Nevertheless, it certainly “challenges” the two most famous British networks, who Harries admits are “still making great shows and I’ll still take great shows to them.”

ITV, at least, doesn’t appear to have held a grudge for too long, commissioning eight-part drama The Halcyon, set in a London hotel in wartime 1940, from Left Bank towards the end of last year.

Described as “Downton-esque,” The Halcyon follows the scandalous goings-on in the “most glamorous air-raid shelter in the world,” a home from home for politicians, overthrown monarchs and shady dealmakers.

“1940 was one of the most dramatic years in our island’s history. Who could have imagined that London would survive the Blitz? What was it like to be in a five-star hotel in the West End through this extraordinary period?” asks Harries.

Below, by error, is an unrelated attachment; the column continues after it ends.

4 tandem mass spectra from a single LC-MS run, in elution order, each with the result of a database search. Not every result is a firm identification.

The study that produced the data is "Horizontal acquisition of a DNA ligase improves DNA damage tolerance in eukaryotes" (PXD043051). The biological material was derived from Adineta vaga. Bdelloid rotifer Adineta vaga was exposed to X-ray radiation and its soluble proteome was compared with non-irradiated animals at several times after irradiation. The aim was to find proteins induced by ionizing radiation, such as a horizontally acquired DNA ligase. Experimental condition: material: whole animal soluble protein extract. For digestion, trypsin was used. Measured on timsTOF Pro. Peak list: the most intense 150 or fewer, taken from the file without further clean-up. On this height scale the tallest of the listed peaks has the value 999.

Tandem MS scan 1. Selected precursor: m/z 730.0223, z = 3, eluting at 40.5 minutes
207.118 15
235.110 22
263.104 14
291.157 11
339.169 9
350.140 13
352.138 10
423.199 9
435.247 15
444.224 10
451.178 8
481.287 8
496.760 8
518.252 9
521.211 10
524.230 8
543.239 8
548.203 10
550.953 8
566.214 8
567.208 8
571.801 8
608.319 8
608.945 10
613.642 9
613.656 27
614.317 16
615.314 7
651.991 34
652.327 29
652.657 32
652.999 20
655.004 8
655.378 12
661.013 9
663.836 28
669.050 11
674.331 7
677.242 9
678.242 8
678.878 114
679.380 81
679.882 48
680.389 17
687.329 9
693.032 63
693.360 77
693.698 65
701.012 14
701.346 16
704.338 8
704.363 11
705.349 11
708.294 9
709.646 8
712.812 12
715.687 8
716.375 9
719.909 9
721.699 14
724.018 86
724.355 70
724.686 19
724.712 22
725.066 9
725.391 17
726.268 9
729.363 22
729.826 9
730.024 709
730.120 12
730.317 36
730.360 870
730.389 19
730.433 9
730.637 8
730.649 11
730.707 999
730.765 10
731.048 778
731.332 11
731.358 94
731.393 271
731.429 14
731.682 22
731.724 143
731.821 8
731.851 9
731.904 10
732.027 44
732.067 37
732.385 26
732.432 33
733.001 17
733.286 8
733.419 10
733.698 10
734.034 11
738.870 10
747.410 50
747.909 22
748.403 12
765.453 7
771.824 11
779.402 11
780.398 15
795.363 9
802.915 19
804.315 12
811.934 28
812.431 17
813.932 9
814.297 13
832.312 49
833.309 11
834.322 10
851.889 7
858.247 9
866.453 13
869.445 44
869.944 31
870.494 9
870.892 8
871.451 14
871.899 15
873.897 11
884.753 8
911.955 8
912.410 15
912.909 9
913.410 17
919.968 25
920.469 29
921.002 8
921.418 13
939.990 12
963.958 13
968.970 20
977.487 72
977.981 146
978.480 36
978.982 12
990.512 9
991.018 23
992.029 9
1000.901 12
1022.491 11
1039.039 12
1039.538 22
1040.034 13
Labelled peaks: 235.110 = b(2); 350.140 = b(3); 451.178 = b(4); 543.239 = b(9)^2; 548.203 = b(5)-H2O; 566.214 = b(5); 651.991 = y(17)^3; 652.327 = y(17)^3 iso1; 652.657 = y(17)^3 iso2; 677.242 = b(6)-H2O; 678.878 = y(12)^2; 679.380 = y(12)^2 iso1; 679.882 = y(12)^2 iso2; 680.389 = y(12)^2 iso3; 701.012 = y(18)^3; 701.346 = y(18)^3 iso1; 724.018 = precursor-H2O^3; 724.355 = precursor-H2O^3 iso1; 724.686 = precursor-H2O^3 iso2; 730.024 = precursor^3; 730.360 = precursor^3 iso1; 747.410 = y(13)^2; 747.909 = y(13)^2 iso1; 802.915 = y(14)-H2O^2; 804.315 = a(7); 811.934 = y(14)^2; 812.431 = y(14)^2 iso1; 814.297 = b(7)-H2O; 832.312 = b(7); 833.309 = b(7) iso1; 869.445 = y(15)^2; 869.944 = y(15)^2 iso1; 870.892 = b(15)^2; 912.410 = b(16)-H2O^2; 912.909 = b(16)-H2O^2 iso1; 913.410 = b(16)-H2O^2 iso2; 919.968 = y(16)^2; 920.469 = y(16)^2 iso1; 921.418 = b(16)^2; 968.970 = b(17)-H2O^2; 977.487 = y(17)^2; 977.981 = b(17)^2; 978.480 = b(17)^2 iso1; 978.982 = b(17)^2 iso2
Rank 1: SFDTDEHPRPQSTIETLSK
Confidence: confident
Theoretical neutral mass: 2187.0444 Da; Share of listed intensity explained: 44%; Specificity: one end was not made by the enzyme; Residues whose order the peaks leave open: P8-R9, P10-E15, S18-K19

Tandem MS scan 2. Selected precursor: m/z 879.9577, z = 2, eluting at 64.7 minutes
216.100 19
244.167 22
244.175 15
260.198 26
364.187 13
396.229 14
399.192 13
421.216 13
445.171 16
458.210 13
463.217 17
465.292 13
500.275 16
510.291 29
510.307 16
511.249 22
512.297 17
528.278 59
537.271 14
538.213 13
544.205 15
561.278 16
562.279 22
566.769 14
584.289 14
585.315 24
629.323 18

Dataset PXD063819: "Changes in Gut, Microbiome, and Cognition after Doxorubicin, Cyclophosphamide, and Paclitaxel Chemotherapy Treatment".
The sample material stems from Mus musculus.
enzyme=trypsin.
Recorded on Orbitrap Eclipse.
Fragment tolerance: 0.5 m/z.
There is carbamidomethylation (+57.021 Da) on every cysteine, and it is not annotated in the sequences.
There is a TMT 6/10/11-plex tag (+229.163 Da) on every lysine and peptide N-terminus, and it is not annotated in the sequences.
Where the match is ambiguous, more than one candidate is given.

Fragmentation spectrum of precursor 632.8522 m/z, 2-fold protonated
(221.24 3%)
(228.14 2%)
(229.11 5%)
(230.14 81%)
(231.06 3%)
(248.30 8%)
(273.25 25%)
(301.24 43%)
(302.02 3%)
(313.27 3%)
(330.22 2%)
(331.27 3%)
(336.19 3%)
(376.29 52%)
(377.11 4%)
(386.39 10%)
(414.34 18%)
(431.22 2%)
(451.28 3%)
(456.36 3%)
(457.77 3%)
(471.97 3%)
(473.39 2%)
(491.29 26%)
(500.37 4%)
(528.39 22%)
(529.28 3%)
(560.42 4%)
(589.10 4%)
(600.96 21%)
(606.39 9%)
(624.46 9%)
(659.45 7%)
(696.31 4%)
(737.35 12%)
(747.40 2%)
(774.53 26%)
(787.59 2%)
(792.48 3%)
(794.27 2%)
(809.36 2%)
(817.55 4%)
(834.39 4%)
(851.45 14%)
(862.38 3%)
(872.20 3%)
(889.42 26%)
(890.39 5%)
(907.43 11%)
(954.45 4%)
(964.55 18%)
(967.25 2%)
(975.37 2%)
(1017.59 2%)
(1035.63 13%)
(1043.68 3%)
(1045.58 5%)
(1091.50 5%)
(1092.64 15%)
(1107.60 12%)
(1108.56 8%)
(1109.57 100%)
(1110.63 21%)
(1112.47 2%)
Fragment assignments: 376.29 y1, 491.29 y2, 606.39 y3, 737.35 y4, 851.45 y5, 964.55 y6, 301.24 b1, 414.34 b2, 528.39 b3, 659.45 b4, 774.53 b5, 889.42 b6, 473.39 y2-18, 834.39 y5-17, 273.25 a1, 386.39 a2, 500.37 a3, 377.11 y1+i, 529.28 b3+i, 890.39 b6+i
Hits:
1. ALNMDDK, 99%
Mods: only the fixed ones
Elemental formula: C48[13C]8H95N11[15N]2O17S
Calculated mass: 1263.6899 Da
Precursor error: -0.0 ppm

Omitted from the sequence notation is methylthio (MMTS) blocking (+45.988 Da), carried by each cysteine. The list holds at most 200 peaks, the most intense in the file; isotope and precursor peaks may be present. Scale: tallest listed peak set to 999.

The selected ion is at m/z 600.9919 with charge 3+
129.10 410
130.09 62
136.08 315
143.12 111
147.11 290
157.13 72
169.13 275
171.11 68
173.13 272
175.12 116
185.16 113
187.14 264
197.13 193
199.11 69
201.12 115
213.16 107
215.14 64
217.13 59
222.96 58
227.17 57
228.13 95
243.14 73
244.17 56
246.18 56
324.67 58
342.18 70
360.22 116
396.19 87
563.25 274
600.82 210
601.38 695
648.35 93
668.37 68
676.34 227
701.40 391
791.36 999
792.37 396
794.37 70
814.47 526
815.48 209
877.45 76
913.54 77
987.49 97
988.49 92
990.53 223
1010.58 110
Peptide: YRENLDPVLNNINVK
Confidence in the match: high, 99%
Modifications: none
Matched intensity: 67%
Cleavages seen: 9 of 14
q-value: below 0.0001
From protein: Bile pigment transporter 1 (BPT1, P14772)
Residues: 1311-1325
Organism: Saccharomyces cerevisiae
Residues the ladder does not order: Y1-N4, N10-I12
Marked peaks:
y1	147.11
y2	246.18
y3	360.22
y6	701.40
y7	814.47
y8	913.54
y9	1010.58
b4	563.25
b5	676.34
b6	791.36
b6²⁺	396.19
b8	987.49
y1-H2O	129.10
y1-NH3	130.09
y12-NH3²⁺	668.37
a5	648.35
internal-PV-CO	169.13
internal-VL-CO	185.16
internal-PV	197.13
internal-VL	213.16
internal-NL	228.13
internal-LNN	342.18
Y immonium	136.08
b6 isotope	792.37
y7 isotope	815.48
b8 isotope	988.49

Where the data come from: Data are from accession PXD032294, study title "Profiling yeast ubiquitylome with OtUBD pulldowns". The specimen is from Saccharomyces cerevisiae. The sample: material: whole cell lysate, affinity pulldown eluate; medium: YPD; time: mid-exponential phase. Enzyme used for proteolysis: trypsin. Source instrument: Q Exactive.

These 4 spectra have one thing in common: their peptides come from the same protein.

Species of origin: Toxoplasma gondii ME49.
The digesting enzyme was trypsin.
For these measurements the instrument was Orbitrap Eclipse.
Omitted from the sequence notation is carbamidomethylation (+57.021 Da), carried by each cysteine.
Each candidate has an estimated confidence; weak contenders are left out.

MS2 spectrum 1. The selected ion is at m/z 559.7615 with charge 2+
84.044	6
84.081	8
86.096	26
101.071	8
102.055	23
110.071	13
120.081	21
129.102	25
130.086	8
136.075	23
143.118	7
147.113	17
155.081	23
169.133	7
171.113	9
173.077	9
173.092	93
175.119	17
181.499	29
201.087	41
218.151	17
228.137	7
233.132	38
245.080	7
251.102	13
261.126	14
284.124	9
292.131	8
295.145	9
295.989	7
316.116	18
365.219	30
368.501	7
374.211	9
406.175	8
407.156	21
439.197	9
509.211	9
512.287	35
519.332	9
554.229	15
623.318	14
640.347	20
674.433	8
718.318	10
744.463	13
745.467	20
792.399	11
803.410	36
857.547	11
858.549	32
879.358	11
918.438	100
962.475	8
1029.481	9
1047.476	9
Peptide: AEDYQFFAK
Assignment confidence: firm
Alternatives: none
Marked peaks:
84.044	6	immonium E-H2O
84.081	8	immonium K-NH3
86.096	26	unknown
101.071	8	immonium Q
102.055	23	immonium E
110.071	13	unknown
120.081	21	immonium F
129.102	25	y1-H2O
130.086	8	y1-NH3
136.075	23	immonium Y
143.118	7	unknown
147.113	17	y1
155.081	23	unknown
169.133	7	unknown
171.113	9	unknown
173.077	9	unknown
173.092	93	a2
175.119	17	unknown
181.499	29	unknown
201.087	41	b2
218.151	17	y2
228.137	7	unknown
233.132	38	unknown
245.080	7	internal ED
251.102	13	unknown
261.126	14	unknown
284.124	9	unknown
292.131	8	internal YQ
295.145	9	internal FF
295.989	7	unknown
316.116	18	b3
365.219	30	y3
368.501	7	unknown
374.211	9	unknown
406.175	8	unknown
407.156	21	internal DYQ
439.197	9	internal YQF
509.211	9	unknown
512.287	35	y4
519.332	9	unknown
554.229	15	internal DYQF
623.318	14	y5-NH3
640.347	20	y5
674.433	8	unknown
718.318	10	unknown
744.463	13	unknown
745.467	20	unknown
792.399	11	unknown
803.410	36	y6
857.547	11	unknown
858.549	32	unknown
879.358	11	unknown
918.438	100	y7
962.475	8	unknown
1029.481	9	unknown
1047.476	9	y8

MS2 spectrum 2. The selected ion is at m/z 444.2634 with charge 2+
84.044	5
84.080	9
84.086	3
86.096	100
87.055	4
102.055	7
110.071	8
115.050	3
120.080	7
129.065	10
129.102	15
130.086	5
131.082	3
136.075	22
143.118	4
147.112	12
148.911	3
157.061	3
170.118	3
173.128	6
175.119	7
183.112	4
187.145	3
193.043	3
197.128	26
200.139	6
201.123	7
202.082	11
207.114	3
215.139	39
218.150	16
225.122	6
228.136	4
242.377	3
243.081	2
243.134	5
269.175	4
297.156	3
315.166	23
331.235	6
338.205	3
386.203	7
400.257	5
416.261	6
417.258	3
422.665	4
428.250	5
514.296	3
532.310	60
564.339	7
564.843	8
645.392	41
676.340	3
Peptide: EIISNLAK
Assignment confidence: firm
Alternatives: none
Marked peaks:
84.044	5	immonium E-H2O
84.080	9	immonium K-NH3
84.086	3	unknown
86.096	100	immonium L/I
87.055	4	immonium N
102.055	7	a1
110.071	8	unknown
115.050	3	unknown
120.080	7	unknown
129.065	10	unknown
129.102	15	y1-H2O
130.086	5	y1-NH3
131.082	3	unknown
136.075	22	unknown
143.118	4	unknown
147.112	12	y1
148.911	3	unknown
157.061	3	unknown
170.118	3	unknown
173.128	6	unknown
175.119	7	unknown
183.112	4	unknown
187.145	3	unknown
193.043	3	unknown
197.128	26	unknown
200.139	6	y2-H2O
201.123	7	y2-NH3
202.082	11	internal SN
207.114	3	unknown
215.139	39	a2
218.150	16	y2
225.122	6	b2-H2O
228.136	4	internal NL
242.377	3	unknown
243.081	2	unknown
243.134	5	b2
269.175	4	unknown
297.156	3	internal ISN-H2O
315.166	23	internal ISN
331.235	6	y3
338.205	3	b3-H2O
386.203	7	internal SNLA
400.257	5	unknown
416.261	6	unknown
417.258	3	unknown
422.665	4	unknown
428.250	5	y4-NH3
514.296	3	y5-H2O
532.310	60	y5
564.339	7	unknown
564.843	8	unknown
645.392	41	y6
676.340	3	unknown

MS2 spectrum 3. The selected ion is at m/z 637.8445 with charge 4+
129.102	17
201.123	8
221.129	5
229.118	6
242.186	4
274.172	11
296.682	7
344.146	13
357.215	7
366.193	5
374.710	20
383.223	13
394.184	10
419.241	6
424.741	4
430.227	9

“It’s such a compelling idea for a drama. The world of the Halcyon hotel has to carry on, through thick and thin and against all odds. The bedrooms have to be made safe, the bars have to stay open and the band has to play on. People have to sleep, eat and survive.”

The Halcyon began filming in London and surrounding areas in April this year. It is being sold internationally by Sony, and foreign buyers such as PBS in the US will likely be crossing their fingers that it could fill the Downton Abbey-shaped hole in their schedules.

However, as Harries says, there’s no such thing as a guaranteed hit when it comes to television production, particularly in such a crowded market.